Infra, § 495; Cook v. Moffatt, 5 How. 295; Baldwin v. Hale, 1 Wall. 223; Felch v. Bugbee, 48 Me. 9; Hills v. Carlton, 74 Me. 156; Scribner v. Fisher, 2 Gray, 43; Kelley u. Drury, 9 Allen, 27; Choteau v. Richardson, 12

Allen, 365, and cases cited infra, § 495. As to effect of removal into an other state, see infra, § 495.

2 Hepburn v. Griswold, 8 Wall. 603. Legal Tender Cases, 12 Wall. 457.

by the constitution to the coining of money, and of the fact, also, that no statute can, from the nature of things, make irredeemable paper a permanent currency, the better view is that the power of congress to make such paper a legal tender can only be sustained as a temporary war measure. So far as concerns the states, it may be added that they may constitutionally designate the currency in which they will receive debts due to themselves for taxes.2 It is admissible for a creditor, also, to stipulate in a contract in what currency the debt due him is to be paid.3

State can

not coin

money nor

emit bills

of credit.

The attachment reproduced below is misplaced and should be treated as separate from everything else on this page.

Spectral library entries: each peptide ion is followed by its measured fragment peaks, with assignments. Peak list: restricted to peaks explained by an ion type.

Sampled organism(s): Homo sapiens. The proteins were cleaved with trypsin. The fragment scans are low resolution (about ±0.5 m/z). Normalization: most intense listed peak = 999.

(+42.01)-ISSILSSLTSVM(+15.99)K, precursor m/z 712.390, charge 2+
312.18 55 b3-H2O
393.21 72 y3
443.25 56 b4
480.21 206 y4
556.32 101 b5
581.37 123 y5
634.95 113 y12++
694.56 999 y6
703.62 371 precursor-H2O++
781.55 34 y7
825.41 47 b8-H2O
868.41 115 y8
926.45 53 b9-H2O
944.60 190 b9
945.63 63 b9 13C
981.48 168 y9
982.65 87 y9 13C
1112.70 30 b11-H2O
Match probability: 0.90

443. Under the tenth section of the first article of the constitution, a state, as we have seen, cannot "coin. money," nor "emit bills of credit." The limitation as to coining money has been already discussed. Bills of credit, in the sense in which the term is here used, are promissory notes, or bills issued by a state government exclusively on the credit of the state, and intended to circulate through the community for its ordinary purposes as money redeemable at a future date, and for the payment of which the faith of the state is pledged. There is nothing, therefore, in the limitation to preclude the issue of the notes of state banks, even though guaranteed by the state, or though the state was the sole stockholder. Nor are promises in writing of a state to pay on a future day a fixed price for services received, "bills of credit, under the constitution."8